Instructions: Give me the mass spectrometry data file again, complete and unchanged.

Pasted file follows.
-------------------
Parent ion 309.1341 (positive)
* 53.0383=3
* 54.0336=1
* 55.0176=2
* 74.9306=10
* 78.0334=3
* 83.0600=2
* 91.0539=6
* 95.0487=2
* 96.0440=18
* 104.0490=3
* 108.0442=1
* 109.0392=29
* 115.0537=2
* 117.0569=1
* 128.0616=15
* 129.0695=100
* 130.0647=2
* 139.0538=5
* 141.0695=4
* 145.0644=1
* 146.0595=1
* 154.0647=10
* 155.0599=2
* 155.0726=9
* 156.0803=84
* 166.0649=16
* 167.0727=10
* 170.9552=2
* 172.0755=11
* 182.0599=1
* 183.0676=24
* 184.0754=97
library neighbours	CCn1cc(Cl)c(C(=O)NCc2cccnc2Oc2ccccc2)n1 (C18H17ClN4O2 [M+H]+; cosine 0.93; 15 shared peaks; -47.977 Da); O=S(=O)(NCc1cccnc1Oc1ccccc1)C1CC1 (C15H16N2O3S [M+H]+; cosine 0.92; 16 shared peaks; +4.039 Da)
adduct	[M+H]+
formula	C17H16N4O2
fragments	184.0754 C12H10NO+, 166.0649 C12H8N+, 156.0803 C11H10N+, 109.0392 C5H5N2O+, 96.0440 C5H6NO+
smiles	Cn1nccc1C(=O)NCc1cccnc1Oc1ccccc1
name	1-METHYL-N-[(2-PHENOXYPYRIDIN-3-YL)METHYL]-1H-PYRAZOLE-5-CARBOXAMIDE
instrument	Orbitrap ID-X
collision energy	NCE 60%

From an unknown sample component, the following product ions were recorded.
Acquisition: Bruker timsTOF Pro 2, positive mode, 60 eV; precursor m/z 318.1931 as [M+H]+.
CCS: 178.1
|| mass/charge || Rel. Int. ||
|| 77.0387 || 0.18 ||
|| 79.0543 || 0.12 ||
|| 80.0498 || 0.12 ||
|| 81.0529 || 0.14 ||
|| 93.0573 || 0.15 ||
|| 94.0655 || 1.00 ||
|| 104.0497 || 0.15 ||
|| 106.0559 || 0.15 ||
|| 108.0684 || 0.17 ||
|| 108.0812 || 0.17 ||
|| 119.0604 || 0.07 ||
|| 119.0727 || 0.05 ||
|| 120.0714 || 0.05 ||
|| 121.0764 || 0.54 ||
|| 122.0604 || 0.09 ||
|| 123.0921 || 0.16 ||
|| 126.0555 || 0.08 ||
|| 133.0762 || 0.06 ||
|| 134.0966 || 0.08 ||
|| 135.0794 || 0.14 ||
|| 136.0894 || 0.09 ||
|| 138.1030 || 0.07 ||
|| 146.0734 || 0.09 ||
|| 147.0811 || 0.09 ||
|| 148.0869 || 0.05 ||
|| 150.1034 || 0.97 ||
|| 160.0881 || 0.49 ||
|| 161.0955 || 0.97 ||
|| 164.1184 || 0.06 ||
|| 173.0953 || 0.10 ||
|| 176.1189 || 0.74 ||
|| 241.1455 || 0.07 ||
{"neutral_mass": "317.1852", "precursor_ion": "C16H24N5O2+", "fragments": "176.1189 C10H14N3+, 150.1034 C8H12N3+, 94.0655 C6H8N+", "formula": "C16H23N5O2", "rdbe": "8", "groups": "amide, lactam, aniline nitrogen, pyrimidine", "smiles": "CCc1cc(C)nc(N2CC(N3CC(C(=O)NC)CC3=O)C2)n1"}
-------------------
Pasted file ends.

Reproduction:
Parent ion 309.1341 (positive)
* 53.0383=3
* 54.0336=1
* 55.0176=2
* 74.9306=10
* 78.0334=3
* 83.0600=2
* 91.0539=6
* 95.0487=2
* 96.0440=18
* 104.0490=3
* 108.0442=1
* 109.0392=29
* 115.0537=2
* 117.0569=1
* 128.0616=15
* 129.0695=100
* 130.0647=2
* 139.0538=5
* 141.0695=4
* 145.0644=1
* 146.0595=1
* 154.0647=10
* 155.0599=2
* 155.0726=9
* 156.0803=84
* 166.0649=16
* 167.0727=10
* 170.9552=2
* 172.0755=11
* 182.0599=1
* 183.0676=24
* 184.0754=97
library neighbours	CCn1cc(Cl)c(C(=O)NCc2cccnc2Oc2ccccc2)n1 (C18H17ClN4O2 [M+H]+; cosine 0.93; 15 shared peaks; -47.977 Da); O=S(=O)(NCc1cccnc1Oc1ccccc1)C1CC1 (C15H16N2O3S [M+H]+; cosine 0.92; 16 shared peaks; +4.039 Da)
adduct	[M+H]+
formula	C17H16N4O2
fragments	184.0754 C12H10NO+, 166.0649 C12H8N+, 156.0803 C11H10N+, 109.0392 C5H5N2O+, 96.0440 C5H6NO+
smiles	Cn1nccc1C(=O)NCc1cccnc1Oc1ccccc1
name	1-METHYL-N-[(2-PHENOXYPYRIDIN-3-YL)METHYL]-1H-PYRAZOLE-5-CARBOXAMIDE
instrument	Orbitrap ID-X
collision energy	NCE 60%

From an unknown sample component, the following product ions were recorded.
Acquisition: Bruker timsTOF Pro 2, positive mode, 60 eV; precursor m/z 318.1931 as [M+H]+.
CCS: 178.1
|| mass/charge || Rel. Int. ||
|| 77.0387 || 0.18 ||
|| 79.0543 || 0.12 ||
|| 80.0498 || 0.12 ||
|| 81.0529 || 0.14 ||
|| 93.0573 || 0.15 ||
|| 94.0655 || 1.00 ||
|| 104.0497 || 0.15 ||
|| 106.0559 || 0.15 ||
|| 108.0684 || 0.17 ||
|| 108.0812 || 0.17 ||
|| 119.0604 || 0.07 ||
|| 119.0727 || 0.05 ||
|| 120.0714 || 0.05 ||
|| 121.0764 || 0.54 ||
|| 122.0604 || 0.09 ||
|| 123.0921 || 0.16 ||
|| 126.0555 || 0.08 ||
|| 133.0762 || 0.06 ||
|| 134.0966 || 0.08 ||
|| 135.0794 || 0.14 ||
|| 136.0894 || 0.09 ||
|| 138.1030 || 0.07 ||
|| 146.0734 || 0.09 ||
|| 147.0811 || 0.09 ||
|| 148.0869 || 0.05 ||
|| 150.1034 || 0.97 ||
|| 160.0881 || 0.49 ||
|| 161.0955 || 0.97 ||
|| 164.1184 || 0.06 ||
|| 173.0953 || 0.10 ||
|| 176.1189 || 0.74 ||
|| 241.1455 || 0.07 ||
{"neutral_mass": "317.1852", "precursor_ion": "C16H24N5O2+", "fragments": "176.1189 C10H14N3+, 150.1034 C8H12N3+, 94.0655 C6H8N+", "formula": "C16H23N5O2", "rdbe": "8", "groups": "amide, lactam, aniline nitrogen, pyrimidine", "smiles": "CCc1cc(C)nc(N2CC(N3CC(C(=O)NC)CC3=O)C2)n1"}